Most of all, I just wanted to get it right for Chuck. And Emma.
I was late, so I was just going to have to go ahead and meet Beth with the knees of my pants grass-stained from Natalie’s soccer practice. I had an idea the green wouldn’t show up much against the dark cloth once it dried.
Beth didn’t even glance at my knees when I walked over to her in the parking lot. With my hand on her far shoulder and my arm light across her back, we crossed the street and went in the door and once we got down the hall we started looking around for Bearcreek Chuck. He’s one of those guys I hardly know at all off the bike. I see him around town here and there on foot, I guess, but I can’t tell you the last time I talked to him when both of us didn’t have our bikes along. I really don’t know his family, any of his siblings or even his wife or anything and, completely honest now, I wasn’t even sure about his last name. We’re riding friends — which in ways all cyclists understand and have experienced runs surprisingly deep, but which I know probably doesn’t sound like much to anyone who isn’t one of us.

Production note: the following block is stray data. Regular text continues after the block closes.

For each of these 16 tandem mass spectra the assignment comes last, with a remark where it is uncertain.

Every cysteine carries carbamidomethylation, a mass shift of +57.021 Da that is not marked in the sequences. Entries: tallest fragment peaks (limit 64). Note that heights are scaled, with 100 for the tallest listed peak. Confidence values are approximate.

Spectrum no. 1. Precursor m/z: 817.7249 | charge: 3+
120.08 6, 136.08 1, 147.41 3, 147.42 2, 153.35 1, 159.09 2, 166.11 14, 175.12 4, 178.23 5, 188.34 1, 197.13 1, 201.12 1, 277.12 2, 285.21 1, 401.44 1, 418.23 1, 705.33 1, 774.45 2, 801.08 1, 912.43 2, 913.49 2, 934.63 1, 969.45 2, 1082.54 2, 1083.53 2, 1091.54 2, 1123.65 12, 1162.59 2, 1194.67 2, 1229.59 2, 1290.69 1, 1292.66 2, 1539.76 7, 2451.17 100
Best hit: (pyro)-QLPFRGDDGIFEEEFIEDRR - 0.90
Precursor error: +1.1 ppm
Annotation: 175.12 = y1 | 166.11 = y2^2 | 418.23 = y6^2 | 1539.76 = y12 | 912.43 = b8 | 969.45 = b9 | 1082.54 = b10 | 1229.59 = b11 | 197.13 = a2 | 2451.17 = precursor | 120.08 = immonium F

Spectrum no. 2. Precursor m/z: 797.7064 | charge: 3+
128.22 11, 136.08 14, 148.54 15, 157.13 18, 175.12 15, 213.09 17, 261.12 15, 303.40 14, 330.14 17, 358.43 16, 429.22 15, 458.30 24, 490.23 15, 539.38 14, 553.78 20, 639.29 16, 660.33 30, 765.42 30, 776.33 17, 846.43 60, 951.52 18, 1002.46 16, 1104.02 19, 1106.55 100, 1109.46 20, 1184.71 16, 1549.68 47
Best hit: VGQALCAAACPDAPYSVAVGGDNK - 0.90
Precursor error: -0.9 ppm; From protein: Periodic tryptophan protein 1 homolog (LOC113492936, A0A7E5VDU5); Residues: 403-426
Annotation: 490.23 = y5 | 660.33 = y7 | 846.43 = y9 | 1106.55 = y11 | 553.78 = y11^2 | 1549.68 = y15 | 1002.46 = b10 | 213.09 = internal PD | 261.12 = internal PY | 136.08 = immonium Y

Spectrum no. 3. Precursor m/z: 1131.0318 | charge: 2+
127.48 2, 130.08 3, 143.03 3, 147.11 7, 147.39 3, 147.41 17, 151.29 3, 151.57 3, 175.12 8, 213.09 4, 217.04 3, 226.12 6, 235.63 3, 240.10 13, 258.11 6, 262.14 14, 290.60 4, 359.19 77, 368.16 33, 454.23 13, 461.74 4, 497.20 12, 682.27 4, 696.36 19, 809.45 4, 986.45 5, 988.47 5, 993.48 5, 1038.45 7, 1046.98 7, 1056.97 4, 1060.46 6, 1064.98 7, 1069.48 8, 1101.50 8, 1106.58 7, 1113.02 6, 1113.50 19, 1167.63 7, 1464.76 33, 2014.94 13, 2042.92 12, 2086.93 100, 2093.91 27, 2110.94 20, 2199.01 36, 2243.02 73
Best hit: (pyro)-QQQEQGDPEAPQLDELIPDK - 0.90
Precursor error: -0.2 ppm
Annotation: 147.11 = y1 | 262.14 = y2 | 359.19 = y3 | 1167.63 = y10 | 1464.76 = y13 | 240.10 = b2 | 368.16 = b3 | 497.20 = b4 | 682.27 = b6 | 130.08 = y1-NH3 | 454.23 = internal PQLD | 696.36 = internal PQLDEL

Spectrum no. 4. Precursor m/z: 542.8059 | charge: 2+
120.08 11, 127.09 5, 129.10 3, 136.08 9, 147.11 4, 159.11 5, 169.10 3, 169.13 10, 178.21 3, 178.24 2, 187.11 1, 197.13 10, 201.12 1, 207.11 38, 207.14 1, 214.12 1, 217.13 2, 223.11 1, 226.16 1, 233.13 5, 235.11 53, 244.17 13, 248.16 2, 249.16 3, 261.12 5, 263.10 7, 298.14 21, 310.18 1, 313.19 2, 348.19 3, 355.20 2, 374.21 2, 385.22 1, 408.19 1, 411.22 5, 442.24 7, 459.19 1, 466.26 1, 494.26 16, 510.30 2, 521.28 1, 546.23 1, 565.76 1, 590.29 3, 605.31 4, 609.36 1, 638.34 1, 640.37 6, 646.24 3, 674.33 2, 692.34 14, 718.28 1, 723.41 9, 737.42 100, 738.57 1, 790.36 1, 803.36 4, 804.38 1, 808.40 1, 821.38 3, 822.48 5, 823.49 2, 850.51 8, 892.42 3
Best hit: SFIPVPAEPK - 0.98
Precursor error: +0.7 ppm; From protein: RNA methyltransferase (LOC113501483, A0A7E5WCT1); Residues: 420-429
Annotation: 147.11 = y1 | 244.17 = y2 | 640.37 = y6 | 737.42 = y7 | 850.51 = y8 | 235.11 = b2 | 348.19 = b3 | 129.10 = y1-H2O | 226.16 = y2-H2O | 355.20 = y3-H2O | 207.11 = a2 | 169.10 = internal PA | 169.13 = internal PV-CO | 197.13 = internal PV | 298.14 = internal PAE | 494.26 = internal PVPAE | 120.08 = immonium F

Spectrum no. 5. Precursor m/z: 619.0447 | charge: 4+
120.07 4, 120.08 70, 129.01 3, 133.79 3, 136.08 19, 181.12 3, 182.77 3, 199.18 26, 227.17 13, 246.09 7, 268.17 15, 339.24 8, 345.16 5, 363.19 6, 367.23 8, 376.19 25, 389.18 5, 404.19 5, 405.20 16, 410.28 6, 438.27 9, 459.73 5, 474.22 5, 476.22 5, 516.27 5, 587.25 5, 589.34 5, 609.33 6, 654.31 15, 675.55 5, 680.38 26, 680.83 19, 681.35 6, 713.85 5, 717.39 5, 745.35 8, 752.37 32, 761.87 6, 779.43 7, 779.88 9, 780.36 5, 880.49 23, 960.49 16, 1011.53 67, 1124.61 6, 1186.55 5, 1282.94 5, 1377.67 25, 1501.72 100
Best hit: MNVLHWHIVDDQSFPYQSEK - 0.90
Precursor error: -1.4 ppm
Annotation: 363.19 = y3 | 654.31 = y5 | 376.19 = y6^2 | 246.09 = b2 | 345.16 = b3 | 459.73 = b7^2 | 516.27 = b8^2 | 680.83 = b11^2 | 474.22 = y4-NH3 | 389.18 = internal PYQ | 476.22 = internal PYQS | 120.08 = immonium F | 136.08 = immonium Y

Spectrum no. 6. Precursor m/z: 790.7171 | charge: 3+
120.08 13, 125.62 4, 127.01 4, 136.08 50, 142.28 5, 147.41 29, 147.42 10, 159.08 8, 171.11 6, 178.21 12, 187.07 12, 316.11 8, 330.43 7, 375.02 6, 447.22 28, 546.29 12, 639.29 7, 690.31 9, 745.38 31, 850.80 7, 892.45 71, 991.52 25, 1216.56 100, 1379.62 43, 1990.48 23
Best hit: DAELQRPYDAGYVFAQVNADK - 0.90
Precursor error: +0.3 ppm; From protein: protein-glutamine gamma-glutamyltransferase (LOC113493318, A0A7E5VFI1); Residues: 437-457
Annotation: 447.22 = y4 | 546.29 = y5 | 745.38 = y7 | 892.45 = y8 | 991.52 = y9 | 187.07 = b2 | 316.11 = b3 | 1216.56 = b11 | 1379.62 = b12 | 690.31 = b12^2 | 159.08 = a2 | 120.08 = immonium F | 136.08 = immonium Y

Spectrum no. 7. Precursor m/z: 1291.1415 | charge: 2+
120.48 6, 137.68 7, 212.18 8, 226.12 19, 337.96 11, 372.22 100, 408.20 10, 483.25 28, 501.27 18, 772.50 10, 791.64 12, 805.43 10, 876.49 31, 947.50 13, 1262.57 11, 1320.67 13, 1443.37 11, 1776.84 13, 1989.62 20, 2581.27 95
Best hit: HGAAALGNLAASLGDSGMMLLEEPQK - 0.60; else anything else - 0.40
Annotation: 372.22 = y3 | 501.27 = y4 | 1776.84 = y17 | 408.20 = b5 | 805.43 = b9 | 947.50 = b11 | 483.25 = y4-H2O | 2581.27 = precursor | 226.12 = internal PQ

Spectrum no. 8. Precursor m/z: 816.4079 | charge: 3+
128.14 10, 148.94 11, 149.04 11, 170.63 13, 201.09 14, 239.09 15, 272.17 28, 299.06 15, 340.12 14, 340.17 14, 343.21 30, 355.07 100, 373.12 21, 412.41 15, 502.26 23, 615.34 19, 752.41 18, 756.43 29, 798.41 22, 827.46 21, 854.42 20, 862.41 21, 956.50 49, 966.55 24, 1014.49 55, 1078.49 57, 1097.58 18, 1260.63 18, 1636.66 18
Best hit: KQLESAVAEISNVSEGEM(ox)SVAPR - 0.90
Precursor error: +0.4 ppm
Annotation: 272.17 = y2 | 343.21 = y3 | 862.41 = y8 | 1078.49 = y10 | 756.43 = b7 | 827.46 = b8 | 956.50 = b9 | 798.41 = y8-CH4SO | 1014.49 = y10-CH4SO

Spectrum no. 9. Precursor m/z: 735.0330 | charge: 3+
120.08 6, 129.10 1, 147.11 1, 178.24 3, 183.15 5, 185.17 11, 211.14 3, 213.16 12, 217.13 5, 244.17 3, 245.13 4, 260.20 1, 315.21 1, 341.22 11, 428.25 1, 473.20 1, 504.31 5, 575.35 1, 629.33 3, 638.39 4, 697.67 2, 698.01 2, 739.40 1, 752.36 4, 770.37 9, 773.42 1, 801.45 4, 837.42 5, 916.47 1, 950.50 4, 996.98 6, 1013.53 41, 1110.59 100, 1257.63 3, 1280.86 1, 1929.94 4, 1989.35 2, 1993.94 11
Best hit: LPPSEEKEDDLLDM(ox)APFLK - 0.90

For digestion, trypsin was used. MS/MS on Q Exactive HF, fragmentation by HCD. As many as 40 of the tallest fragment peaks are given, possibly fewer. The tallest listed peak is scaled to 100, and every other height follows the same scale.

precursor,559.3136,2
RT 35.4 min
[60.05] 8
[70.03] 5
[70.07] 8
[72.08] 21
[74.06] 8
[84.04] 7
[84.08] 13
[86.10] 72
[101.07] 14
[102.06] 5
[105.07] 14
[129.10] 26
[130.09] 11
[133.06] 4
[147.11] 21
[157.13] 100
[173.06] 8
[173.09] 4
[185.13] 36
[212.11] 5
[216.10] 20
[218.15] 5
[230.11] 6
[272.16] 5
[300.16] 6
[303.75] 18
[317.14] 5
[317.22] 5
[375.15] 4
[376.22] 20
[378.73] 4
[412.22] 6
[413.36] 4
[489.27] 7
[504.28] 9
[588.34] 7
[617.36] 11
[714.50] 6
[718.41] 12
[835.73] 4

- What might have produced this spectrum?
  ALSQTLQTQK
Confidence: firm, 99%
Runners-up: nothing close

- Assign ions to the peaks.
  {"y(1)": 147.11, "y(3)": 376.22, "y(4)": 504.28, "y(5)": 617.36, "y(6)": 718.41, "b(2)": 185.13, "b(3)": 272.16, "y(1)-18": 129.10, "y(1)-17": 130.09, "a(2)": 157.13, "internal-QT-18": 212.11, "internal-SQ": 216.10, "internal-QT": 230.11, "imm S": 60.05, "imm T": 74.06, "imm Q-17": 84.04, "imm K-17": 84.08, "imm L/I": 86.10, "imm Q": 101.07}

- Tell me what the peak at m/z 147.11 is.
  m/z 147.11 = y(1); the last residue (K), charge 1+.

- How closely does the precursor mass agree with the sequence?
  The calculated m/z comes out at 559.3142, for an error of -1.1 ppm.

“There he is,” I think I said, and in making our way over to him Beth and I ended up, in fact, introducing ourselves to his mother and she said, “You must be riders, too.” We said we were, and it felt less like the bond I’d always believed it to be than an admittance that out of all the things a life might be, it was the sole connection we had with her son. “We race cross together,” I added, as if that might somehow explain something more.
I was still feeling stupid when I said, “Hey,” to Chuck, and I instantly felt stupider because of all the things I could have thought about I thought about the last time we’d ridden together. It had been a couple weeks ago, at Yozell’s cyclocross clinic up in the big dewy green field by the compost center. There were probably around 25 of us there, and Chuck and I were both surprised, I think, to find ourselves in the “advanced” group with Yozell. We rode rangy circles and filled our treads with mowed grass and when we got in front of Yozell we unclipped and stuck our right leg between the left and the frame and grabbed the top tube with our right hands and stepped off the bike and walked a few paces then got back on, and the next time we came around Yozell told us what we could do better, or told us sometimes we’d done it right.
I had to keep leaving to ride over to check on Nat, who I’d had to drag along with me. She had her bike, but the riding in the grass was pretty tough, and she had her Nintendo, which isn’t much fun in the direct sun, but she also had a soccer ball, and when I could see her getting bored I’d go over to her and we’d do some juggling or take some goal kicks through the beginners group, which made us both laugh.